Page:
July 10


The martyrdom of St Felicitas

Little is known for certain about St Felicitas (or Felicity) other than the site of her grave in Rome and that her martyrdom was marked by a homily preached by St Gregory the Great in a church erected over her tomb. Legend, however, gives us more data. According to Butler’s Lives of the Saints:

Felicity was a noble Christian woman who, after the death of her husband, served God in a state of widowhood and employed herself in prayer and works of charity. By the example of this lady and her family many idolaters were moved to embrace the faith of Christ. This angered the pagan priests, who complained to the Emperor Antoninus Pius that the boldness with which Felicity practised the Christian religion drew many from the worship of the immortal gods, who on that account would be angry with the city and state. The emperor was prevailed upon to send an order to Publius, the prefect of Rome, and he caused the mother and her sons to be apprehended and brought before him. He took Felicity aside and used the strongest inducements to bring her to sacrifice to the gods, that he might not be obliged to proceed with severity against her and her sons; but she answered, ” Do not think to frighten me by threats, or to win me by fair speeches. The spirit of God within me will not suffer me to be overcome, and will make me victorious over all your assaults.” ” Unhappy woman “, replied Publius, ” if you wish to die, die; but do not destroy your children.” ” My children “, said she, ” will live eternally if they are faithful, but must expect eternal death if they sacrifice to idols.”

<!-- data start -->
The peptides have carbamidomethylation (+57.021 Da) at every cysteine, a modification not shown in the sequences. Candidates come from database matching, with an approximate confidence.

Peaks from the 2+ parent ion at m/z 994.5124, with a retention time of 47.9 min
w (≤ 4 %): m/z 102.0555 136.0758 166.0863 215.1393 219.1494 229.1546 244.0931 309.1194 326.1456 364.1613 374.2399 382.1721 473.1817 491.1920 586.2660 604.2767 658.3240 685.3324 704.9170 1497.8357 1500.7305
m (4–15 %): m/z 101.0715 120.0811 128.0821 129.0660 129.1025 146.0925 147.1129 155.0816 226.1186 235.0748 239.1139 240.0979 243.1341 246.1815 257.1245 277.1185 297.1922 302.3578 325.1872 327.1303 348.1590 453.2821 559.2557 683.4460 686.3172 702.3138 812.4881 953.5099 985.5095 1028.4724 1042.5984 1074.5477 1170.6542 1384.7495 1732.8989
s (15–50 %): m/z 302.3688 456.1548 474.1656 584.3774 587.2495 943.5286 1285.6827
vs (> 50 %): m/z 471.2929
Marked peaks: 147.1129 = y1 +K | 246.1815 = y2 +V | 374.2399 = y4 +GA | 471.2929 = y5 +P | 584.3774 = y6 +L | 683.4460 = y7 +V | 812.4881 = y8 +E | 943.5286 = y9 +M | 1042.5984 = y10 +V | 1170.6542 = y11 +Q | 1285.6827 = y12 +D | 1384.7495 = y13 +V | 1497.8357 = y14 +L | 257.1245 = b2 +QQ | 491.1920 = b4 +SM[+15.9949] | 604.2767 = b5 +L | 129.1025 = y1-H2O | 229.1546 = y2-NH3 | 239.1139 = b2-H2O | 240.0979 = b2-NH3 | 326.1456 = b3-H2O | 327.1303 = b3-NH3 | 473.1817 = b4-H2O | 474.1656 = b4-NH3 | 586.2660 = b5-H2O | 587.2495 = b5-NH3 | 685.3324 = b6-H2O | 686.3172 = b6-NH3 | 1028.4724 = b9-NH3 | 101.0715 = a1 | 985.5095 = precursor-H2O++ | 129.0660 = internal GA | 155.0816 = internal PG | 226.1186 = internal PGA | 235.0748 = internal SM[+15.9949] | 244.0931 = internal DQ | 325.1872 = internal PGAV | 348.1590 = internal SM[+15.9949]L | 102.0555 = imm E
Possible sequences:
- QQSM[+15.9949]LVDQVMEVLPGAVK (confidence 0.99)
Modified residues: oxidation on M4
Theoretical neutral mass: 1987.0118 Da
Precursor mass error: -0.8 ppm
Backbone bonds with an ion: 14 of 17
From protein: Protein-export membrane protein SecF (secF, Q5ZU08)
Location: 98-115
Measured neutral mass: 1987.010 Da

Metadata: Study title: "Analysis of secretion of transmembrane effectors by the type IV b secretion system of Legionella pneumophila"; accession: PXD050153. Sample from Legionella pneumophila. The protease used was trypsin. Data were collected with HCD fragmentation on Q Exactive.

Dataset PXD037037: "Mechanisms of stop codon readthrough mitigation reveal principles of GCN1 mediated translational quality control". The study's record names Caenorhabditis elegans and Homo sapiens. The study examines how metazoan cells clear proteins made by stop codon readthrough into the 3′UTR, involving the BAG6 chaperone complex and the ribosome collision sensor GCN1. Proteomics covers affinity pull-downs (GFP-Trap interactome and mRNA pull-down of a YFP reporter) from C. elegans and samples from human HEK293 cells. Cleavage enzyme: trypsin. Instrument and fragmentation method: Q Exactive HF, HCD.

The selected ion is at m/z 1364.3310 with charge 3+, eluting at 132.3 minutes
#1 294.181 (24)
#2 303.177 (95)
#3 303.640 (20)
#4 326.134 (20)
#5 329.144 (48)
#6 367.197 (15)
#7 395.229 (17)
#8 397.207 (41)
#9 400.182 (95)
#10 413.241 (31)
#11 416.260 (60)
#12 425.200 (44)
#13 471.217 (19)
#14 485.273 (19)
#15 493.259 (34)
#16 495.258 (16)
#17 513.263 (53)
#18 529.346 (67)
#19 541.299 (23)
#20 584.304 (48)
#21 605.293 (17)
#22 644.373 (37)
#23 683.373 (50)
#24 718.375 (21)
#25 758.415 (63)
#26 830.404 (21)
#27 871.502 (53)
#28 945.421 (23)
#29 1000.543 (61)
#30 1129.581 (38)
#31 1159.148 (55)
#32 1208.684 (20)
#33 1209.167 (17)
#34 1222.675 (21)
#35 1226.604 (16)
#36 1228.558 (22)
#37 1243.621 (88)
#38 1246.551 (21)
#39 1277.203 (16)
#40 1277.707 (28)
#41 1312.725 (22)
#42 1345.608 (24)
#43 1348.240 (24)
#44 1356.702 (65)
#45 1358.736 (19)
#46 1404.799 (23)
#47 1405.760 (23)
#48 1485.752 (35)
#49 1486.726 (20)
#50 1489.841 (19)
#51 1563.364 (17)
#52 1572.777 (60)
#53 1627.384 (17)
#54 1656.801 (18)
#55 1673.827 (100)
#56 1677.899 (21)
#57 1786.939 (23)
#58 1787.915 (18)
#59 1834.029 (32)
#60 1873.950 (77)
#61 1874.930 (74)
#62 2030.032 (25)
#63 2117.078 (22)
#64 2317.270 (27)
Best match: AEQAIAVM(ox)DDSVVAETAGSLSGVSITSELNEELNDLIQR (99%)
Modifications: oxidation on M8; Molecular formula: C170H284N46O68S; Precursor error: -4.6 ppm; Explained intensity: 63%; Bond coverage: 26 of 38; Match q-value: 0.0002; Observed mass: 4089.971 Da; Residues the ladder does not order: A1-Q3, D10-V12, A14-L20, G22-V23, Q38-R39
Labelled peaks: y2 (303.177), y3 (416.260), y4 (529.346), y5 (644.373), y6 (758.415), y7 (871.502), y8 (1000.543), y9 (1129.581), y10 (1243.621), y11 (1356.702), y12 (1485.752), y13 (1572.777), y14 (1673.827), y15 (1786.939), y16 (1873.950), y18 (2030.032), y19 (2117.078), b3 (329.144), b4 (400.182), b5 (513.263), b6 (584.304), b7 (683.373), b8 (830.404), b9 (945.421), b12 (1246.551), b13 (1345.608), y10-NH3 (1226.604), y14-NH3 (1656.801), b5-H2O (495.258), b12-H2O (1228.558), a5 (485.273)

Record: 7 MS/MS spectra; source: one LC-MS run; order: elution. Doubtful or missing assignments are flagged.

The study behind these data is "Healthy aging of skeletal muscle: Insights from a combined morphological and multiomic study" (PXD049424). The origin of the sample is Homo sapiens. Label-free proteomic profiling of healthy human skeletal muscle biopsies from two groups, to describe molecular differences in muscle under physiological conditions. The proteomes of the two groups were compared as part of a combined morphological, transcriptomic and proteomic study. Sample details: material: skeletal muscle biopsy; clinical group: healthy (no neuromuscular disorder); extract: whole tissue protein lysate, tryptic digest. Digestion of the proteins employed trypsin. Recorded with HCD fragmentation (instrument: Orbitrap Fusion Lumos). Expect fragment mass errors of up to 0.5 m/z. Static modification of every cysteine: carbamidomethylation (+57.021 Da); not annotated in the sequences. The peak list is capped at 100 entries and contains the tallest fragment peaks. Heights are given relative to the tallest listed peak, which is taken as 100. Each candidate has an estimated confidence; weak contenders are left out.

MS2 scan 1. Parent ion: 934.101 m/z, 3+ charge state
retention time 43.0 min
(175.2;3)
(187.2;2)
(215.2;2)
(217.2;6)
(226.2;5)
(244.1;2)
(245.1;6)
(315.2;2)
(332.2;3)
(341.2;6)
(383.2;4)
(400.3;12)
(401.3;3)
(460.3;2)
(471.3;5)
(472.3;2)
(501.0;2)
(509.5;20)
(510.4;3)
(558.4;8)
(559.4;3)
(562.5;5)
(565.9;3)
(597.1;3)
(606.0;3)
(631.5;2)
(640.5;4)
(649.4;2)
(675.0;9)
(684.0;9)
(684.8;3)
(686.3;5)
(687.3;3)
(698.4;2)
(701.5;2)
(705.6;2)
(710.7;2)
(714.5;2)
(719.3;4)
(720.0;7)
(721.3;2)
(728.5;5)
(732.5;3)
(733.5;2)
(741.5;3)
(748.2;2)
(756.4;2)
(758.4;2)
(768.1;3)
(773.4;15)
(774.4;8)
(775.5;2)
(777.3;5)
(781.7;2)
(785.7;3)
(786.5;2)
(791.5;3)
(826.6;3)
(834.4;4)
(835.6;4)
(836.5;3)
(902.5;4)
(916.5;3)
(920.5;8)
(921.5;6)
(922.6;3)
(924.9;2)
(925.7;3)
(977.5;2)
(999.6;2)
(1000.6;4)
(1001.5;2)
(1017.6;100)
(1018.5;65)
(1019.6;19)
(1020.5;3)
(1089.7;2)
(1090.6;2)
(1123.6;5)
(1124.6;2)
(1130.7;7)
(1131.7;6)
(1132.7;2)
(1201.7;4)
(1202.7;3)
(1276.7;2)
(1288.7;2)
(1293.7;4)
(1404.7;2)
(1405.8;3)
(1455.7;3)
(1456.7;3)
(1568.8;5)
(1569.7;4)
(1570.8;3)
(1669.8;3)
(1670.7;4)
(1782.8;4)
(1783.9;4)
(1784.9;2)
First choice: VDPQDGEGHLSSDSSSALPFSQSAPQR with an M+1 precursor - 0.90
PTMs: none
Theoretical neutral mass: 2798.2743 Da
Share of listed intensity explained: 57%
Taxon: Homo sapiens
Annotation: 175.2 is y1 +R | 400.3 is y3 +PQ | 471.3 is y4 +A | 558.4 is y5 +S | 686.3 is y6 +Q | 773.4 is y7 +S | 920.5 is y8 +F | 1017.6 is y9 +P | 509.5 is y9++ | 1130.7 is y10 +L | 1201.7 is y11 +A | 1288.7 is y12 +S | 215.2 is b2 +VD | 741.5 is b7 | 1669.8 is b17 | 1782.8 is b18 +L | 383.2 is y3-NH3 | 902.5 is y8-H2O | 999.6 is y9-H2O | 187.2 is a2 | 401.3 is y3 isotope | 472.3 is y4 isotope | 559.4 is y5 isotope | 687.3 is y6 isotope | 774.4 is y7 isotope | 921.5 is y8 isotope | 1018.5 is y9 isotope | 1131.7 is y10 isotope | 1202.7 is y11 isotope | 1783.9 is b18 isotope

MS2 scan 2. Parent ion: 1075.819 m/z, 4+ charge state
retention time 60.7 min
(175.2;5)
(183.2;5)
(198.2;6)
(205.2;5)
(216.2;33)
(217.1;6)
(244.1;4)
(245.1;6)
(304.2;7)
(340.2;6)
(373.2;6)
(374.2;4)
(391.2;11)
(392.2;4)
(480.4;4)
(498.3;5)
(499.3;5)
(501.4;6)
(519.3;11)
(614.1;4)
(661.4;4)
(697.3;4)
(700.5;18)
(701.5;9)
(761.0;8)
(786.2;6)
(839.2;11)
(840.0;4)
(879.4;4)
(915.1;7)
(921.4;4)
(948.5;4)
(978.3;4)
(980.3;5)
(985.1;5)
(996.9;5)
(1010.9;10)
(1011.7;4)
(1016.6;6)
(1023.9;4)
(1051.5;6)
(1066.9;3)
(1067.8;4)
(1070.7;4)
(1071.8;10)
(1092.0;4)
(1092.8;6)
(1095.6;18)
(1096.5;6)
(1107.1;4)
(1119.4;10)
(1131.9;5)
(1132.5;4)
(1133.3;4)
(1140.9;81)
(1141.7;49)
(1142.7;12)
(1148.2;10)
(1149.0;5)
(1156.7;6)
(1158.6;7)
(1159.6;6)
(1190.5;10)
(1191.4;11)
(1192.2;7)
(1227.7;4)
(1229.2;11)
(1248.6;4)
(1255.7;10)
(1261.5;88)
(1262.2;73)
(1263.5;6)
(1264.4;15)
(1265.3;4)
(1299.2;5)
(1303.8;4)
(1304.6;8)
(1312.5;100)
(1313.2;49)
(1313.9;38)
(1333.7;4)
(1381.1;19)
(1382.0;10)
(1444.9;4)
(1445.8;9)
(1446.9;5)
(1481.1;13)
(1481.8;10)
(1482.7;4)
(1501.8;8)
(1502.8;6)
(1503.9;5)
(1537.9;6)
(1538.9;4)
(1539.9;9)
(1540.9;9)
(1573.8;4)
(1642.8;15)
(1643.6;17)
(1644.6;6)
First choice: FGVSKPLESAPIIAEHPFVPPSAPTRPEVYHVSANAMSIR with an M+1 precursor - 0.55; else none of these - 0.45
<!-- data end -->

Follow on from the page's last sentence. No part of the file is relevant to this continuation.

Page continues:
The next day the prefect sent for Felicity and her sons again, and said, ” Take pity on your children, Felicity, they are in the bloom of youth.” The mother answered, “Your pity is impiety, and your words cruel.” Then, turning towards her children, she said, ” My sons, look up to Heaven, where Jesus Christ with His saints expects you. Be faithful in His love, and fight courageously for your souls.” Publius commanded her to be beaten, saying, ” You are insolent to give them such advice in my presence, in contempt of the orders of our prince.” He then called the boys to him one after another, and mixed promises with threats to induce them to worship the gods; but they all refused and, after being whipped, were remanded to prison. The prefect laid the whole process before the emperor, who gave an order that they should be sent to different judges and be condemned to different deaths. Felicitas implored God only that she not to be killed before her sons, so that she might be able to encourage them during their torture and death in order that they would not deny Christ.  Januarius was scourged to death, Felix and Philip were beaten with clubs, Silvanus was thrown headlong into the Tiber, and Alexander, Vitalis and Martial were beheaded; the same sentence was executed upon the mother last of all.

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